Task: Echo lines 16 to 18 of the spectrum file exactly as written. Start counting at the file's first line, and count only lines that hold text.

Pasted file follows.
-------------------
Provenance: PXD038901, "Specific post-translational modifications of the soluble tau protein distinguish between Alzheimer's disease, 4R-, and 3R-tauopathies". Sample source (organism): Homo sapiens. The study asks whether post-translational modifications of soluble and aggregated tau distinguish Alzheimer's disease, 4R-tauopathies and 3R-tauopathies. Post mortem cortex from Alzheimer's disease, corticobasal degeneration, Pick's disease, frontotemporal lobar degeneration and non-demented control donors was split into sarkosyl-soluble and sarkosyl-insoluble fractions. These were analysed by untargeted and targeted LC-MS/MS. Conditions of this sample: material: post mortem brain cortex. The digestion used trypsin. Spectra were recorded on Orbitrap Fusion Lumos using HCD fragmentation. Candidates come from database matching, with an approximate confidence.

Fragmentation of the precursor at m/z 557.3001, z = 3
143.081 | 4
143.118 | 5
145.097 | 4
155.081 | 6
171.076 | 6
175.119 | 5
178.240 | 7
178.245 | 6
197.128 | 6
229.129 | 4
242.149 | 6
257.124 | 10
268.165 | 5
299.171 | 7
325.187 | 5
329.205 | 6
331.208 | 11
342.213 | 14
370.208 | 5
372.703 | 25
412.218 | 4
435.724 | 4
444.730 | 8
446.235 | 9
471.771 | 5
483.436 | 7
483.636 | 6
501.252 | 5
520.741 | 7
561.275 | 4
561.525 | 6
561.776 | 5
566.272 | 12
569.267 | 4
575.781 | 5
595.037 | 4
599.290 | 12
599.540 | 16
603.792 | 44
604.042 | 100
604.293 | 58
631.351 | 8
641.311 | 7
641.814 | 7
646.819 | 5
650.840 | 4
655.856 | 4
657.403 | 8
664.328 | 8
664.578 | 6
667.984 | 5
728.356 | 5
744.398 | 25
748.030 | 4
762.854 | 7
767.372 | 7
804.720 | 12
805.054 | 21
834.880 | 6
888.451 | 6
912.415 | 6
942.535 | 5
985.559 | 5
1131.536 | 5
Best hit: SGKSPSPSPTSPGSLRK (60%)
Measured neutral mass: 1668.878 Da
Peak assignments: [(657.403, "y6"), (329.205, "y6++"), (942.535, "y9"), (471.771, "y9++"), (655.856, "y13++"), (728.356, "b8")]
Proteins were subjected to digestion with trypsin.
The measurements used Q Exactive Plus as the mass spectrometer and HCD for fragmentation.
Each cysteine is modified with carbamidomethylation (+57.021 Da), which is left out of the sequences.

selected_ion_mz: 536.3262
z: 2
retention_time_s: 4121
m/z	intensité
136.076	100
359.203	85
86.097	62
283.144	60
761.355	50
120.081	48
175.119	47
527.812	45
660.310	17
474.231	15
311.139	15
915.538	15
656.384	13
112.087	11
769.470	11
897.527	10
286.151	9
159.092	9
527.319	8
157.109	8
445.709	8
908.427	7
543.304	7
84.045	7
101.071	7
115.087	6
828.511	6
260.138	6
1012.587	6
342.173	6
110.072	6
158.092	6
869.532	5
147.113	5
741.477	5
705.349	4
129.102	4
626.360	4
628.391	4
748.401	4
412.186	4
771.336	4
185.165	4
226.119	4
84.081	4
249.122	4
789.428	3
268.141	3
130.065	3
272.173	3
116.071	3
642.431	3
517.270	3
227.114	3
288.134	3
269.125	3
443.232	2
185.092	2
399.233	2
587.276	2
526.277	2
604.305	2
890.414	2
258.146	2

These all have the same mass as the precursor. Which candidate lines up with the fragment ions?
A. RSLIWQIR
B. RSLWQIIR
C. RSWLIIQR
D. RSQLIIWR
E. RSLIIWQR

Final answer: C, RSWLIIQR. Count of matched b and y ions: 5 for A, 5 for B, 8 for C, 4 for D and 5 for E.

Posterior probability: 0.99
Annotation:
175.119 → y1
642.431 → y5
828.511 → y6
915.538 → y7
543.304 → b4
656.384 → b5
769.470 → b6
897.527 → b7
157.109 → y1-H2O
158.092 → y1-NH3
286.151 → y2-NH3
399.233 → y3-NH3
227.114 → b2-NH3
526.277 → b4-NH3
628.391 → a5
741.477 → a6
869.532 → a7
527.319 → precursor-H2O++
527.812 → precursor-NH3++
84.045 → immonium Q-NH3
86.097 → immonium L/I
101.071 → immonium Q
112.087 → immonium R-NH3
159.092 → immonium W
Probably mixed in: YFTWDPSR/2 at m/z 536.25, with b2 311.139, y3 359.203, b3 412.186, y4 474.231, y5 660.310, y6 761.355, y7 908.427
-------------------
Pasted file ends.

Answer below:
299.171 | 7
325.187 | 5
329.205 | 6